1. Provide Proper Training, and supervise new or inexperienced drivers. consider eye exams as well as driving assessments.
2. Post Warning Signs and Traffic Markings. Wherever foot traffic and forklifts must co-exist, forklift safety signs are a must. Consider floor tape and heavy-duty floor labels to mark changing floor grades, forklift lanes and to alert pedestrians.
3. Slow Down. OSHA advises drivers to stay at or below 5 miles per hour.
4. Lower the Load. OSHA recommends carrying loads as near to the ground as possible - about 4 inches from the floor.
5. No Operators Under Age 18. That's a Federal law.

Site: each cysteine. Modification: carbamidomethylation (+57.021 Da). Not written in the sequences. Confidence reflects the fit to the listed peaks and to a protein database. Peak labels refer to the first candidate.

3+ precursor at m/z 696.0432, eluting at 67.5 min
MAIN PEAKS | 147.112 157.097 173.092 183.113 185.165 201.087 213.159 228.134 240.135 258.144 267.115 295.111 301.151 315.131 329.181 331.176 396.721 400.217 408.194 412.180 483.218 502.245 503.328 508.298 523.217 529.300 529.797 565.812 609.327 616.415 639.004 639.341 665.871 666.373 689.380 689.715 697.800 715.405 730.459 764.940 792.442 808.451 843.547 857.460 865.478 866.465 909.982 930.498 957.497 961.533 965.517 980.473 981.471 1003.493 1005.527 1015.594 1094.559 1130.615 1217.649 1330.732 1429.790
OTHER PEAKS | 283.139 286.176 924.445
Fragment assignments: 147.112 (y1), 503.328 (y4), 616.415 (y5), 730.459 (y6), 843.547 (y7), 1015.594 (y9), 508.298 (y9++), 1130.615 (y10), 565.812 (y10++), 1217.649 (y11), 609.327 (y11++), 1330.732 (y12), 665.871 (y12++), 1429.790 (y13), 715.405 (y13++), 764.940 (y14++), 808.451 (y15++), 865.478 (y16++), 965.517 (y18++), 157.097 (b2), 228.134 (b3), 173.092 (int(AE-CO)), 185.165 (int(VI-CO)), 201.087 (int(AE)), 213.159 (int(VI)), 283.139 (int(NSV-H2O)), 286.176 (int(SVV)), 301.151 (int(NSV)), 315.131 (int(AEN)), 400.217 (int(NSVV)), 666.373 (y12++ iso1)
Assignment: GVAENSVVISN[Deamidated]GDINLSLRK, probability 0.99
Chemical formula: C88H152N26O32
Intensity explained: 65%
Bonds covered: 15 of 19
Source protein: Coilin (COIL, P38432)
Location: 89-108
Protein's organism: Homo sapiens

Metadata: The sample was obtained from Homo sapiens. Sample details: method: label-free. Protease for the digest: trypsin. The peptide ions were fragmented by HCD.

6. Slow Down Before Turning. Forklifts are designed to balance heavy loads, so without a load they can be a bit tippy.
7. No Riders on the Forklift. They're not designed for passengers, so riders can easily fall - or distract the driver and indirectly cause an accident.
8. A Forklift is Not a Ladder. Lifting workers on forks to reach items or work at heights is not a good idea.
9. Use the Right Tool. Lift trucks are available in varied sizes and designs, so choose one that fits your workplace. A full-size forklift operating in narrow aisles is bound to create problems.
- Review OSHA forklift standards.
- Read and download sample daily safety checklists for forklifts.
- Browse forklift safety signs and labels at ComplianceSigns.com.